OTTAWA (AP) – Sidney Crosby was feeling more nervous for other draft prospects than himself Friday.

He could afford to be because few players before him have been so secure in the knowledge of where they will be selected.

The Pittsburgh Penguins will select the 17-year-old forward with the No. 1 pick Saturday in the 2005 NHL draft. That’s where the certainties end.

Forwards Benoit Pouliot of the Sudbury Wolves, Gilbert Brule of the Vancouver Giants and Bobby Ryan of the Owen Sound Attack, and defenseman Jack Johnson out of USA Hockey’s national team development program are expected to be the next four names called, but not necessarily in that order.

Anaheim, Carolina, Minnesota and Montreal are slated to pick between second and fifth but that could change by the time Pittsburgh selects Crosby.

“Jack Johnson is my roommate and he’s been going to a few meetings,” Crosby said Friday. “It’s definitely a nerve-racking time and I feel for him a little bit.”

Crosby has helped build anticipation for the draft in the short time the NHL has had to organize it since the league and players’ association agreed on a new collective bargaining agreement last week. That deal ended the lockout that wiped out all of last season and delayed the draft for a month.

But it is the Mighty Ducks who are creating the draft-day buzz. New Anaheim general manager Brian Burke has indicated a willingness to listen to offers for the No. 2 pick.

Anaheim already has excellent prospects at forward in Ryan Getzlaf and Corey Perry, which helps Johnson’s chances of being the second pick should the Mighty Ducks hold onto it.

Johnson and Crosby are close friends from their days playing prep school hockey together at Shattuck St. Mary’s in Minnesota.

Most players chosen in the first round Saturday are expected to be from Canada and the United States, and perhaps none will hail from Russia. But scouts say this is a strong and deep draft class.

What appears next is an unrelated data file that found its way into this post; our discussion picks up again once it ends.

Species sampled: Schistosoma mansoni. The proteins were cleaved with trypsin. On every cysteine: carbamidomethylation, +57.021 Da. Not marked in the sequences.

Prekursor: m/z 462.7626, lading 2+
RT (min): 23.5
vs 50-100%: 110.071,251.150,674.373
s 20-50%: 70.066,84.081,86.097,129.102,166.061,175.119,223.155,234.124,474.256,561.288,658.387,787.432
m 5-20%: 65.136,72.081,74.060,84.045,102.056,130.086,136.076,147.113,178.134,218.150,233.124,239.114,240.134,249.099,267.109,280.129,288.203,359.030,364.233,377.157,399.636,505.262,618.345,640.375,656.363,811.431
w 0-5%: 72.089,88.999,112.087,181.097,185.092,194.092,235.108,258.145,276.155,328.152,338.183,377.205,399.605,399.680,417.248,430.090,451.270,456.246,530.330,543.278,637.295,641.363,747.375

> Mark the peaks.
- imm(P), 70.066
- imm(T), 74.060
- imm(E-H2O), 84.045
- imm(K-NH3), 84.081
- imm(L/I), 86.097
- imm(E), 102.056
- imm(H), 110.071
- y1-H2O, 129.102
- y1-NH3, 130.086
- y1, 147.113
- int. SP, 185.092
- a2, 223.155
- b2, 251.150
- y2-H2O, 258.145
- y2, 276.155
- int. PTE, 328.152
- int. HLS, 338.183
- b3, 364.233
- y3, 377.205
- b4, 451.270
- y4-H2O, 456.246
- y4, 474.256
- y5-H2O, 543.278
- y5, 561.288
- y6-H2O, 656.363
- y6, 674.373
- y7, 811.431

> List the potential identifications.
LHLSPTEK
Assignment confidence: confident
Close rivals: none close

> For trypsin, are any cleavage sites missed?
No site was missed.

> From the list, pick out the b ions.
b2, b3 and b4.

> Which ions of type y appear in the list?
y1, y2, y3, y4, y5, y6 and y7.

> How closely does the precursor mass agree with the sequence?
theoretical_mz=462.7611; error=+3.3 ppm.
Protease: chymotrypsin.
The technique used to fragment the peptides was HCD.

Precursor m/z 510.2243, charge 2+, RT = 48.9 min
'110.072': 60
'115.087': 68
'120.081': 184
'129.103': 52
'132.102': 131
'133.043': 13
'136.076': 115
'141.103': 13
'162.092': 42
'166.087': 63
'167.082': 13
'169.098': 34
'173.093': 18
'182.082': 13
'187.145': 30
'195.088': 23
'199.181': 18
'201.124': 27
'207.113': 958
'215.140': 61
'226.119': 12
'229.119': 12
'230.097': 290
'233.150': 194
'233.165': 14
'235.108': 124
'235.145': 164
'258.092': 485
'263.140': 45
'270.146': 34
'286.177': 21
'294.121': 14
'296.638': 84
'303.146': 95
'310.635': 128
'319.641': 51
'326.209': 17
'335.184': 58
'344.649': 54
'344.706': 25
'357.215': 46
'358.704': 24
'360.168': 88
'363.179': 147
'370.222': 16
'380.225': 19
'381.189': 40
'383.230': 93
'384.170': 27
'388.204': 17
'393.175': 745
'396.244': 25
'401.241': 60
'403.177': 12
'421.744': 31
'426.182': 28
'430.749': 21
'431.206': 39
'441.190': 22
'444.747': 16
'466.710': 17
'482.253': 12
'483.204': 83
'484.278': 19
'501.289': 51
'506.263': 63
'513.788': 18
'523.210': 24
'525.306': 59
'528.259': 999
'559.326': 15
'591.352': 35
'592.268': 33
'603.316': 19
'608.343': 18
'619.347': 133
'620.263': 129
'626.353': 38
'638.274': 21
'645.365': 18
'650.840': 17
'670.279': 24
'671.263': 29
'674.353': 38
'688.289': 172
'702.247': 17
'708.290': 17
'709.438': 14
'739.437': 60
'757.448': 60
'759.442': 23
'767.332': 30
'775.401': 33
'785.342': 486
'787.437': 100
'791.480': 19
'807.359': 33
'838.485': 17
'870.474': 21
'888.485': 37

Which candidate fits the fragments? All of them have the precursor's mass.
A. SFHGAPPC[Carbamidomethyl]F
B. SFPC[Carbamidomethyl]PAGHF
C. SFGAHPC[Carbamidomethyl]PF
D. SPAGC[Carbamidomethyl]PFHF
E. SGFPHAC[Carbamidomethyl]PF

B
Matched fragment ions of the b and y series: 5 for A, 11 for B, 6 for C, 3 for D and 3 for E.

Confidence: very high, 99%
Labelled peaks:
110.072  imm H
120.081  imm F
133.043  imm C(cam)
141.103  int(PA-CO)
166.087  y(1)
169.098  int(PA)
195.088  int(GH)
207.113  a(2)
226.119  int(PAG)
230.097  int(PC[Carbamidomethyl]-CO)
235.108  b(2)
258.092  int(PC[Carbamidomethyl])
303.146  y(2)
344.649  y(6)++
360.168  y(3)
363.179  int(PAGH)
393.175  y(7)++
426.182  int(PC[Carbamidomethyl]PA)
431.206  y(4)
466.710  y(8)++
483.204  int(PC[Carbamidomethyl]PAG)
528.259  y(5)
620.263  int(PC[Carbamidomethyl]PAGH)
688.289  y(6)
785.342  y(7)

Crosby, Pouliot, Johnson, Brule and Ryan spent Friday morning skating light drills with about 30 minor hockey players – boys and girls – before joining other prospects for an introduction and autograph signing.

The requests to sign ball caps, cards and posters came fast and furious for Crosby, considered the best NHL prospect in years because of his prodigious skills and eye-catching statistics during the two seasons he played major junior hockey for the Rimouski Oceanic.

Ottawa defenseman Chris Phillips, the first overall pick by the Senators in 1996, skated with the prospects in the morning and said he could identify with Crosby’s situation, somewhat.

“I don’t know if I was on the same scale as what he is,” Phillips said. “Hopefully it will be easier for Sidney. There’s really no question that he’s going to go first. He doesn’t have to worry about sitting there.”

The 2005 draft will be held in the ballroom of an Ottawa hotel and will be closed to the public. It will be a miniature one-day version of what has evolved over the years into a two-day extravaganza. It will be seven rounds instead of nine, but on television it will look much like it has in other years.

Only about 25 prospects will be on hand to hear their names called. Some first-rounders, such as Anze Kopitar of Slovenia, are not expected to be in attendance. There will be no anxious teenagers sitting in the stands with their families waiting for their names to be called in the second rounds or later.

On the draft floor, flanked by each of the 30 teams’ banners, each club will be limited to six people per table with the rest of the scouting staffs housed elsewhere in the hotel for quick consultation.

This draft will lack the usual fanfare – the NHL has promised to come back to Ottawa in 2008 with the full menu – and Crosby said he couldn’t expect much more.

“When you watch all the drafts in the past, it’s on a little bigger scale,” he said. “It’s tough for the other guys to who weren’t able to come.

“I think we have to realize it’s a special situation this year and things didn’t happen typically the way they do.”

AP-ES-07-29-05 2150EDT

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